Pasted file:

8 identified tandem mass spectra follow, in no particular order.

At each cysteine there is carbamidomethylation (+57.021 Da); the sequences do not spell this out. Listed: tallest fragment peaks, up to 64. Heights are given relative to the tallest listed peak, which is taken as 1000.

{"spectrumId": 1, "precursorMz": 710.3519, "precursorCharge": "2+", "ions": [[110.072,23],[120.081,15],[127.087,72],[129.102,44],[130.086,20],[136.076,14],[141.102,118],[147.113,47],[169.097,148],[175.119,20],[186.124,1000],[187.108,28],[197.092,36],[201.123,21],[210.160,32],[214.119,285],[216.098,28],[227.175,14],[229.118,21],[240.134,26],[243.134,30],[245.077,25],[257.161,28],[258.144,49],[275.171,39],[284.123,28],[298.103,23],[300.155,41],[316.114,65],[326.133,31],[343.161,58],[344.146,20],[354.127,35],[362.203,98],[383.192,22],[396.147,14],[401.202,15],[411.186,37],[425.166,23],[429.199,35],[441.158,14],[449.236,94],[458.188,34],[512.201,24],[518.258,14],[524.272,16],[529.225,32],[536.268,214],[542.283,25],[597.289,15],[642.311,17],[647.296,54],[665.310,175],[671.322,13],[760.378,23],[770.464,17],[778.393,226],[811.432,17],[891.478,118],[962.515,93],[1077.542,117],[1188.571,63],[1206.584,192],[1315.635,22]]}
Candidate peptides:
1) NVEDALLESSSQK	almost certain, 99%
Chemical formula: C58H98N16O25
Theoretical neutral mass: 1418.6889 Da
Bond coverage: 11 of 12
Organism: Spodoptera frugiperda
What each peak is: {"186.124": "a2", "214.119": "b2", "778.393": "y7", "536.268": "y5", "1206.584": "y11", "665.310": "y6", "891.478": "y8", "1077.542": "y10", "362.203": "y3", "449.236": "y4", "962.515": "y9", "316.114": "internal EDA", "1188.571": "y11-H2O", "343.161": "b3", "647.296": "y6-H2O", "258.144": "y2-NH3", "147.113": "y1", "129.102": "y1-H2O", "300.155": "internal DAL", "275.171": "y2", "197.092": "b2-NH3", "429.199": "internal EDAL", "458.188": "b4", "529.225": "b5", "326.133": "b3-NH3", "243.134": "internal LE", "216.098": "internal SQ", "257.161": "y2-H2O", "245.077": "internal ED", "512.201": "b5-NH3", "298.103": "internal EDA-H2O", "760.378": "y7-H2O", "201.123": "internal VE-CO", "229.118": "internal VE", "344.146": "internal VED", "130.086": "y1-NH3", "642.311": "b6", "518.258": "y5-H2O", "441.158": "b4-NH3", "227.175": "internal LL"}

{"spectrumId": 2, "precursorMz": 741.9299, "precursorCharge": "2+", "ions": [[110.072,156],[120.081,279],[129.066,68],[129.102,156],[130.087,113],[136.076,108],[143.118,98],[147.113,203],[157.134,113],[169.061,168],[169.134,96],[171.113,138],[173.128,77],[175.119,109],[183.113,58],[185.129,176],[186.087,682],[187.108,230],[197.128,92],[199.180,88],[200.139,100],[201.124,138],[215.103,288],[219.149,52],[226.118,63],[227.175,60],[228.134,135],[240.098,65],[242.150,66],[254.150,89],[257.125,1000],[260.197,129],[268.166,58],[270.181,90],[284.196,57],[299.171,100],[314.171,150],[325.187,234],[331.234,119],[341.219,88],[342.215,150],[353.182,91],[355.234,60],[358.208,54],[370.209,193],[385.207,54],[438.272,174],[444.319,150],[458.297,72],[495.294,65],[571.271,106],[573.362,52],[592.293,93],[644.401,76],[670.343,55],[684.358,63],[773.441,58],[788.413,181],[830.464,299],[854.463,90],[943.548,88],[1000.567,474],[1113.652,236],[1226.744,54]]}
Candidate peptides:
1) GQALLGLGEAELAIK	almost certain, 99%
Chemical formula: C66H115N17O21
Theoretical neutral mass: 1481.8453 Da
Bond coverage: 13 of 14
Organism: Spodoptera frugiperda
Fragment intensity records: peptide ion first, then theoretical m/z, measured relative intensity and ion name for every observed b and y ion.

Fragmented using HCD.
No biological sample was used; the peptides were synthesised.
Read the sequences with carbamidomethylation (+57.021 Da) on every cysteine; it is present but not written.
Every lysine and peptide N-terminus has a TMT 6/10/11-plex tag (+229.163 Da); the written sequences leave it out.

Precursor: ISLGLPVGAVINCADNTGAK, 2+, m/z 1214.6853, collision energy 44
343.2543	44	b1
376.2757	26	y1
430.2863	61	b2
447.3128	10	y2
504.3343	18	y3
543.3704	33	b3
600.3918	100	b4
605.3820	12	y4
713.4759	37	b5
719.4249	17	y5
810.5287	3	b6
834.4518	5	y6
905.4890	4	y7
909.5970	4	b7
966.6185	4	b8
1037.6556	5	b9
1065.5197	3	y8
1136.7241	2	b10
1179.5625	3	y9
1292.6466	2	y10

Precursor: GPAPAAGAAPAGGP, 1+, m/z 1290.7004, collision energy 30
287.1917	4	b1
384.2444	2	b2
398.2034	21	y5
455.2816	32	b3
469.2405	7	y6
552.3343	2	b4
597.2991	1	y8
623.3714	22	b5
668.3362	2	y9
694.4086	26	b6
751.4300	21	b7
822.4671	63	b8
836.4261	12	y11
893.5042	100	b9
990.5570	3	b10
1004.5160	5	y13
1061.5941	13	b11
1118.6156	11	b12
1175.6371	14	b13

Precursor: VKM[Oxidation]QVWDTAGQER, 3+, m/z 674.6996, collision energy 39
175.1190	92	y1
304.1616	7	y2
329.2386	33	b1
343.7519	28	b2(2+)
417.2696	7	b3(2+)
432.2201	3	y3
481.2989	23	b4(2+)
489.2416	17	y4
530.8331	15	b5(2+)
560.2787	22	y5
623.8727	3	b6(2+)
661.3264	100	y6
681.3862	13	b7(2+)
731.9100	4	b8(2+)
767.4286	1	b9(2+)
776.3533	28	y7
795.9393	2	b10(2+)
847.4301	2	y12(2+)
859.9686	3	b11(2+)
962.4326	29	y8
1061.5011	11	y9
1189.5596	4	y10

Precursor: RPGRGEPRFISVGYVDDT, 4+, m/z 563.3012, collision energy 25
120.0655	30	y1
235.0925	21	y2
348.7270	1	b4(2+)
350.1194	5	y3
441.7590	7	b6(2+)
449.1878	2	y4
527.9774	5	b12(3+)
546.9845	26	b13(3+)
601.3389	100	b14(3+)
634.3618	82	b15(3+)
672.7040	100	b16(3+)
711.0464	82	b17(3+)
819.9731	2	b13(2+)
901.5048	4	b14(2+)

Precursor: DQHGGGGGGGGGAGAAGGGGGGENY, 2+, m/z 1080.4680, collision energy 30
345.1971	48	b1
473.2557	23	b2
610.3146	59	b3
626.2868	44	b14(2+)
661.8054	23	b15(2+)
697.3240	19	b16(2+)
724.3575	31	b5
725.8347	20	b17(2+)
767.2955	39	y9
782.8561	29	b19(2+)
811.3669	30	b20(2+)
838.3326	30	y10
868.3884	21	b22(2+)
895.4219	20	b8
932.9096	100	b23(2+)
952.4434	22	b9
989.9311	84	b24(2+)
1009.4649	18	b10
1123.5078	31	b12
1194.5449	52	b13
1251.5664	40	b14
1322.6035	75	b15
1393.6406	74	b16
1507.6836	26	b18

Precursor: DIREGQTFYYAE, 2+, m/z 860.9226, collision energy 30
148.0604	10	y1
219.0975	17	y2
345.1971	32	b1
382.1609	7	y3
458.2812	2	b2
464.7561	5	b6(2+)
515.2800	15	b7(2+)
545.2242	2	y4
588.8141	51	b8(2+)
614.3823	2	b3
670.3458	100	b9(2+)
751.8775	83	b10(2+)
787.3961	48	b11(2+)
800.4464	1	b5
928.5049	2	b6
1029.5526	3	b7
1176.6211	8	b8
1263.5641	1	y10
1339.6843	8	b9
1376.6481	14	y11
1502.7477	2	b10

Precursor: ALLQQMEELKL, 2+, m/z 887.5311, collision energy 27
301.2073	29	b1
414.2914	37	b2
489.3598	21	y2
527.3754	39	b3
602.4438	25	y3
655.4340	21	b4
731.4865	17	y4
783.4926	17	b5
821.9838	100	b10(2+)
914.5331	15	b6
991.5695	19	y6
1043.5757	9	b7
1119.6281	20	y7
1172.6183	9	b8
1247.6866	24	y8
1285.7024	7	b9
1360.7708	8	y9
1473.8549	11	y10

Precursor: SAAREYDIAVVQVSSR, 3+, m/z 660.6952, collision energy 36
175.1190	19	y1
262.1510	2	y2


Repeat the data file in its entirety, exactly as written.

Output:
8 identified tandem mass spectra follow, in no particular order.

At each cysteine there is carbamidomethylation (+57.021 Da); the sequences do not spell this out. Listed: tallest fragment peaks, up to 64. Heights are given relative to the tallest listed peak, which is taken as 1000.

{"spectrumId": 1, "precursorMz": 710.3519, "precursorCharge": "2+", "ions": [[110.072,23],[120.081,15],[127.087,72],[129.102,44],[130.086,20],[136.076,14],[141.102,118],[147.113,47],[169.097,148],[175.119,20],[186.124,1000],[187.108,28],[197.092,36],[201.123,21],[210.160,32],[214.119,285],[216.098,28],[227.175,14],[229.118,21],[240.134,26],[243.134,30],[245.077,25],[257.161,28],[258.144,49],[275.171,39],[284.123,28],[298.103,23],[300.155,41],[316.114,65],[326.133,31],[343.161,58],[344.146,20],[354.127,35],[362.203,98],[383.192,22],[396.147,14],[401.202,15],[411.186,37],[425.166,23],[429.199,35],[441.158,14],[449.236,94],[458.188,34],[512.201,24],[518.258,14],[524.272,16],[529.225,32],[536.268,214],[542.283,25],[597.289,15],[642.311,17],[647.296,54],[665.310,175],[671.322,13],[760.378,23],[770.464,17],[778.393,226],[811.432,17],[891.478,118],[962.515,93],[1077.542,117],[1188.571,63],[1206.584,192],[1315.635,22]]}
Candidate peptides:
1) NVEDALLESSSQK	almost certain, 99%
Chemical formula: C58H98N16O25
Theoretical neutral mass: 1418.6889 Da
Bond coverage: 11 of 12
Organism: Spodoptera frugiperda
What each peak is: {"186.124": "a2", "214.119": "b2", "778.393": "y7", "536.268": "y5", "1206.584": "y11", "665.310": "y6", "891.478": "y8", "1077.542": "y10", "362.203": "y3", "449.236": "y4", "962.515": "y9", "316.114": "internal EDA", "1188.571": "y11-H2O", "343.161": "b3", "647.296": "y6-H2O", "258.144": "y2-NH3", "147.113": "y1", "129.102": "y1-H2O", "300.155": "internal DAL", "275.171": "y2", "197.092": "b2-NH3", "429.199": "internal EDAL", "458.188": "b4", "529.225": "b5", "326.133": "b3-NH3", "243.134": "internal LE", "216.098": "internal SQ", "257.161": "y2-H2O", "245.077": "internal ED", "512.201": "b5-NH3", "298.103": "internal EDA-H2O", "760.378": "y7-H2O", "201.123": "internal VE-CO", "229.118": "internal VE", "344.146": "internal VED", "130.086": "y1-NH3", "642.311": "b6", "518.258": "y5-H2O", "441.158": "b4-NH3", "227.175": "internal LL"}

{"spectrumId": 2, "precursorMz": 741.9299, "precursorCharge": "2+", "ions": [[110.072,156],[120.081,279],[129.066,68],[129.102,156],[130.087,113],[136.076,108],[143.118,98],[147.113,203],[157.134,113],[169.061,168],[169.134,96],[171.113,138],[173.128,77],[175.119,109],[183.113,58],[185.129,176],[186.087,682],[187.108,230],[197.128,92],[199.180,88],[200.139,100],[201.124,138],[215.103,288],[219.149,52],[226.118,63],[227.175,60],[228.134,135],[240.098,65],[242.150,66],[254.150,89],[257.125,1000],[260.197,129],[268.166,58],[270.181,90],[284.196,57],[299.171,100],[314.171,150],[325.187,234],[331.234,119],[341.219,88],[342.215,150],[353.182,91],[355.234,60],[358.208,54],[370.209,193],[385.207,54],[438.272,174],[444.319,150],[458.297,72],[495.294,65],[571.271,106],[573.362,52],[592.293,93],[644.401,76],[670.343,55],[684.358,63],[773.441,58],[788.413,181],[830.464,299],[854.463,90],[943.548,88],[1000.567,474],[1113.652,236],[1226.744,54]]}
Candidate peptides:
1) GQALLGLGEAELAIK	almost certain, 99%
Chemical formula: C66H115N17O21
Theoretical neutral mass: 1481.8453 Da
Bond coverage: 13 of 14
Organism: Spodoptera frugiperda
Fragment intensity records: peptide ion first, then theoretical m/z, measured relative intensity and ion name for every observed b and y ion.

Fragmented using HCD.
No biological sample was used; the peptides were synthesised.
Read the sequences with carbamidomethylation (+57.021 Da) on every cysteine; it is present but not written.
Every lysine and peptide N-terminus has a TMT 6/10/11-plex tag (+229.163 Da); the written sequences leave it out.

Precursor: ISLGLPVGAVINCADNTGAK, 2+, m/z 1214.6853, collision energy 44
343.2543	44	b1
376.2757	26	y1
430.2863	61	b2
447.3128	10	y2
504.3343	18	y3
543.3704	33	b3
600.3918	100	b4
605.3820	12	y4
713.4759	37	b5
719.4249	17	y5
810.5287	3	b6
834.4518	5	y6
905.4890	4	y7
909.5970	4	b7
966.6185	4	b8
1037.6556	5	b9
1065.5197	3	y8
1136.7241	2	b10
1179.5625	3	y9
1292.6466	2	y10

Precursor: GPAPAAGAAPAGGP, 1+, m/z 1290.7004, collision energy 30
287.1917	4	b1
384.2444	2	b2
398.2034	21	y5
455.2816	32	b3
469.2405	7	y6
552.3343	2	b4
597.2991	1	y8
623.3714	22	b5
668.3362	2	y9
694.4086	26	b6
751.4300	21	b7
822.4671	63	b8
836.4261	12	y11
893.5042	100	b9
990.5570	3	b10
1004.5160	5	y13
1061.5941	13	b11
1118.6156	11	b12
1175.6371	14	b13

Precursor: VKM[Oxidation]QVWDTAGQER, 3+, m/z 674.6996, collision energy 39
175.1190	92	y1
304.1616	7	y2
329.2386	33	b1
343.7519	28	b2(2+)
417.2696	7	b3(2+)
432.2201	3	y3
481.2989	23	b4(2+)
489.2416	17	y4
530.8331	15	b5(2+)
560.2787	22	y5
623.8727	3	b6(2+)
661.3264	100	y6
681.3862	13	b7(2+)
731.9100	4	b8(2+)
767.4286	1	b9(2+)
776.3533	28	y7
795.9393	2	b10(2+)
847.4301	2	y12(2+)
859.9686	3	b11(2+)
962.4326	29	y8
1061.5011	11	y9
1189.5596	4	y10

Precursor: RPGRGEPRFISVGYVDDT, 4+, m/z 563.3012, collision energy 25
120.0655	30	y1
235.0925	21	y2
348.7270	1	b4(2+)
350.1194	5	y3
441.7590	7	b6(2+)
449.1878	2	y4
527.9774	5	b12(3+)
546.9845	26	b13(3+)
601.3389	100	b14(3+)
634.3618	82	b15(3+)
672.7040	100	b16(3+)
711.0464	82	b17(3+)
819.9731	2	b13(2+)
901.5048	4	b14(2+)

Precursor: DQHGGGGGGGGGAGAAGGGGGGENY, 2+, m/z 1080.4680, collision energy 30
345.1971	48	b1
473.2557	23	b2
610.3146	59	b3
626.2868	44	b14(2+)
661.8054	23	b15(2+)
697.3240	19	b16(2+)
724.3575	31	b5
725.8347	20	b17(2+)
767.2955	39	y9
782.8561	29	b19(2+)
811.3669	30	b20(2+)
838.3326	30	y10
868.3884	21	b22(2+)
895.4219	20	b8
932.9096	100	b23(2+)
952.4434	22	b9
989.9311	84	b24(2+)
1009.4649	18	b10
1123.5078	31	b12
1194.5449	52	b13
1251.5664	40	b14
1322.6035	75	b15
1393.6406	74	b16
1507.6836	26	b18

Precursor: DIREGQTFYYAE, 2+, m/z 860.9226, collision energy 30
148.0604	10	y1
219.0975	17	y2
345.1971	32	b1
382.1609	7	y3
458.2812	2	b2
464.7561	5	b6(2+)
515.2800	15	b7(2+)
545.2242	2	y4
588.8141	51	b8(2+)
614.3823	2	b3
670.3458	100	b9(2+)
751.8775	83	b10(2+)
787.3961	48	b11(2+)
800.4464	1	b5
928.5049	2	b6
1029.5526	3	b7
1176.6211	8	b8
1263.5641	1	y10
1339.6843	8	b9
1376.6481	14	y11
1502.7477	2	b10

Precursor: ALLQQMEELKL, 2+, m/z 887.5311, collision energy 27
301.2073	29	b1
414.2914	37	b2
489.3598	21	y2
527.3754	39	b3
602.4438	25	y3
655.4340	21	b4
731.4865	17	y4
783.4926	17	b5
821.9838	100	b10(2+)
914.5331	15	b6
991.5695	19	y6
1043.5757	9	b7
1119.6281	20	y7
1172.6183	9	b8
1247.6866	24	y8
1285.7024	7	b9
1360.7708	8	y9
1473.8549	11	y10

Precursor: SAAREYDIAVVQVSSR, 3+, m/z 660.6952, collision energy 36
175.1190	19	y1
262.1510	2	y2